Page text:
I think it’s pretty clear which side I am on in this debate from how this article is written. But let me say: I don’t think Josh Allen is a guaranteed bust, and I’m open to hearing about other things he does well. I don’t think Lamar Jackson is a guaranteed franchise quarterback, and I’m open to hearing about other things that might hold him back.

It’s just that, in my rational mind, there’s no way that these two quarterbacks are comparable prospects as far as risk goes. One quarterback has college success, is built to give his NFL team an edge in the running game, and throws down the field an awful lot for a player with no deep ball. The other quarterback couldn’t dent the scoresheet in the middle of nowhere and has several traits in common with, in my eyes, some of the biggest busts of recent NFL history.

These two players will define a lot about the elevated discourse of quarterback play over the next five years. I’m fascinated by how it will turn out. Just don’t tell me what Bill Polian has to say about it in three years.

The Eagles Struck A Blow Against Jeff Fisherism

When Philadelphia won a Super Bowl with their backup quarterback, they didn’t do it by getting lucky. Typical, conservative head coach dogma would look a little more like this:

We’ve got to shorten the playbook, we’ve got to play to keep the ball and take advantage of our opportunities. We’ve got to give our quarterback easy reads and keep on schedule. By playing total team football, we can win. 

The Eagles, instead, dropped 41 points on the Patriots. Not by being a conservative, run-first offense, but by engineering their quarterback to take advantage of the defense and being aggressive. They did it by going for it on fourth-and-goal with 50 seconds left in the second quarter. They did it by going for it on fourth-and-1 … in Eagles territory … and converting on their drive to get a go-ahead touchdown. This was the coaching equivalent of a Dominique Wilkins-Michael Jordan dunk contest, with each trick play raising the bar a little higher than the last one.

I’ve seen several pieces and stories either talk about or bring up in passing Jeff Fisher’s ineffectiveness with Nick Foles. (Or Case Keenum, or Jared Goff, if we want to expand the search area a bit.)  And yes, Jeff Fisher’s passing systems were antiquated by the end of his career. It is, in fact, pretty funny that the Rams faltered on his watch for years and suddenly went 11-5 when they brought in an offensive mind who seized the full meaning of his job.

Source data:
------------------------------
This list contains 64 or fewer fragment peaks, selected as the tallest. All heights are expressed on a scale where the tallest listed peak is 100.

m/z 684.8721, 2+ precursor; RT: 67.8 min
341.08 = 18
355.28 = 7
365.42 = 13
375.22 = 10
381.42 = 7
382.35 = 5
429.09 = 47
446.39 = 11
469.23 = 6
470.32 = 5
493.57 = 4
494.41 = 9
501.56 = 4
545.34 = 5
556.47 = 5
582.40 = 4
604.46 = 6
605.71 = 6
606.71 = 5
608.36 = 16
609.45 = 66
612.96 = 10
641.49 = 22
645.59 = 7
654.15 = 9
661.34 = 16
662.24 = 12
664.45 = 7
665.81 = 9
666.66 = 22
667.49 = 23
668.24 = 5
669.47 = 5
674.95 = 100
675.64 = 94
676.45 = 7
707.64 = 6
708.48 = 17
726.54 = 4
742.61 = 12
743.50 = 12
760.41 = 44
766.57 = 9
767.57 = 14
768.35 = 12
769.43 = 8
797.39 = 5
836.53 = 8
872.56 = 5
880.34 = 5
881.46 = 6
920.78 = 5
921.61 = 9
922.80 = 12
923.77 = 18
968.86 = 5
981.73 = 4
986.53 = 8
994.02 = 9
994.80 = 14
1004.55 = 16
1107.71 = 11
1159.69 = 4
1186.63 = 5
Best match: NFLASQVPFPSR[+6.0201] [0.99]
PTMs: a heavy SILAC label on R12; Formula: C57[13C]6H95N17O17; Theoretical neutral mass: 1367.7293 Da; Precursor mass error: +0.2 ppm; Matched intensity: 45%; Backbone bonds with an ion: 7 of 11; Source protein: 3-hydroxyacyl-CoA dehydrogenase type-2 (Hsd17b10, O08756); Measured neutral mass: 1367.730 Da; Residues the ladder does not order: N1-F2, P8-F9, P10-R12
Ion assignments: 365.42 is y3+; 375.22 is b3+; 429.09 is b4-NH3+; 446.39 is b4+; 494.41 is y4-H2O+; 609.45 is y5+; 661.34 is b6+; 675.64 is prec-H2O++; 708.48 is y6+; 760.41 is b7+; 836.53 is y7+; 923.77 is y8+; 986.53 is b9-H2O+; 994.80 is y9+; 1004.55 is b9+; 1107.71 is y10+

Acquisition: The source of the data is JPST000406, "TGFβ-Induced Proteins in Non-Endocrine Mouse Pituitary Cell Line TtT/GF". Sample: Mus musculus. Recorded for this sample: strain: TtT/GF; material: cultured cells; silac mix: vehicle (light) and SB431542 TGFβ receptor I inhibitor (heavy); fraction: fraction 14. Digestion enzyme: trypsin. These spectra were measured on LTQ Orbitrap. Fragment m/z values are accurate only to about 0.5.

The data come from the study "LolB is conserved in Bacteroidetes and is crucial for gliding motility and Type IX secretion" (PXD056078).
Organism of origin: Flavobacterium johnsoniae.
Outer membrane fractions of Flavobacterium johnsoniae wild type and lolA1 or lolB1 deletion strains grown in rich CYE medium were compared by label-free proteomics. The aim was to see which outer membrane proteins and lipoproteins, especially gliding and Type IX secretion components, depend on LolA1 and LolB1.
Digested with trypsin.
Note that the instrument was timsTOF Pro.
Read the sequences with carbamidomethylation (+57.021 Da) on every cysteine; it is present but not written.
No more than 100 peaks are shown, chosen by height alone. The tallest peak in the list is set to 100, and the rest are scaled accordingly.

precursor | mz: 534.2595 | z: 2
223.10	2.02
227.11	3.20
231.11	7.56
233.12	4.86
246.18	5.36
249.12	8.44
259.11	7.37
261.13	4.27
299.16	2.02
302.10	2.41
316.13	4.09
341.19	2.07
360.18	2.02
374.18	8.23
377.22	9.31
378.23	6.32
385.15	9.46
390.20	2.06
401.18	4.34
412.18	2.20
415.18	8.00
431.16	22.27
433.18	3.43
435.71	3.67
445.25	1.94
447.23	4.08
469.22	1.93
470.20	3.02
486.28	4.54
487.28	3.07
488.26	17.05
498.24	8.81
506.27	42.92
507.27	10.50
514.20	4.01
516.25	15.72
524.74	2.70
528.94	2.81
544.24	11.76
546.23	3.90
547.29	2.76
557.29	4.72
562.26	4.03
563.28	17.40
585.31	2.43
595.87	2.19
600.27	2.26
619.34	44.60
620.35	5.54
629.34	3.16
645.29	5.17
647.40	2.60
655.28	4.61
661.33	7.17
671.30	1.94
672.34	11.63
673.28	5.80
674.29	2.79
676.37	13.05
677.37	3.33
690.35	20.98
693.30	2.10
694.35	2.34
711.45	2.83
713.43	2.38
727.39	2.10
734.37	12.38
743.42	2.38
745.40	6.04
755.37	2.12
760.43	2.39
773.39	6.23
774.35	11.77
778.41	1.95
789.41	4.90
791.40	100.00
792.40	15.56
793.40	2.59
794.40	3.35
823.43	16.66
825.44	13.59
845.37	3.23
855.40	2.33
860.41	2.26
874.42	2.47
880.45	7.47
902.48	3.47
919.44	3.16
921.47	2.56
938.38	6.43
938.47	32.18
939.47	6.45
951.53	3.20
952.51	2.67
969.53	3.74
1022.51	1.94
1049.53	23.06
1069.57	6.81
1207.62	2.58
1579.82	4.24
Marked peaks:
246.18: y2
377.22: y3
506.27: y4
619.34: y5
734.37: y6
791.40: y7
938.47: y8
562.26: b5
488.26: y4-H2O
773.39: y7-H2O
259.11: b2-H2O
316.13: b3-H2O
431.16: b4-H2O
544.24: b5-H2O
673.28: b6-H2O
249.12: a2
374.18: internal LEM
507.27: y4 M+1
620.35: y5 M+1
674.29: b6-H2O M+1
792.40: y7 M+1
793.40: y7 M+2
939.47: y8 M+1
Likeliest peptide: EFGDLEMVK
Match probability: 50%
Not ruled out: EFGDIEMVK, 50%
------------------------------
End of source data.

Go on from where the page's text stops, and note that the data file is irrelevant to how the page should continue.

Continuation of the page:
But the important thing that this Super Bowl taught us was about Fisher’s mindset as a head coach, not his offensive schemes. A lot of other head coaches could have matched Xs and Os on Matt Patricia’s defense and found points. Some of them could have even done so with the brusque efficiency that the Eagles did: 6.1 yards per carry and 8.5 yards per pass.

I can’t think of a single other NFL head coach in my lifetime who would push the pedal like Doug Pederson did in the face of apparent disadvantages. I have no idea where his future takes him, if this was a one-time thing or not. But I was appalled, in a good way, to see someone seize the NFL’s biggest stage and out-aggro the best coach in NFL history. Nick Foles is likely better than some backup quarterbacks, but not by enough to make what happened on Sunday out of the line. The Pats finished 31st in defensive DVOA … but the Vikings had one of the best defenses in the NFL, and the Eagles ravaged them as well.

This game should be the beacon for the rest of the NFL to wake up and stop pretending that they have a Patriots problem. I don’t want to hear any excuses about offensive personnel in Cleveland when they can’t score points. I don’t want to hear about how the backup quarterback can’t be trusted. If it’s an old player who can’t make the throws Nick Foles makes anymore, perhaps that’s a sign of an evaluation failure by the front office! Find someone who can run an offense like this, then do it.

Because, in the biggest game of our lifetimes, the Eagles won by throwing the middle finger up at the entire accumulated conservative NFL establishment. Not only did they win with Nick Foles, they created an offense where they could win because of Nick Foles.

And if they can do it, you can too. Let’s put that copycat culture to work on something that might actually make football more exciting.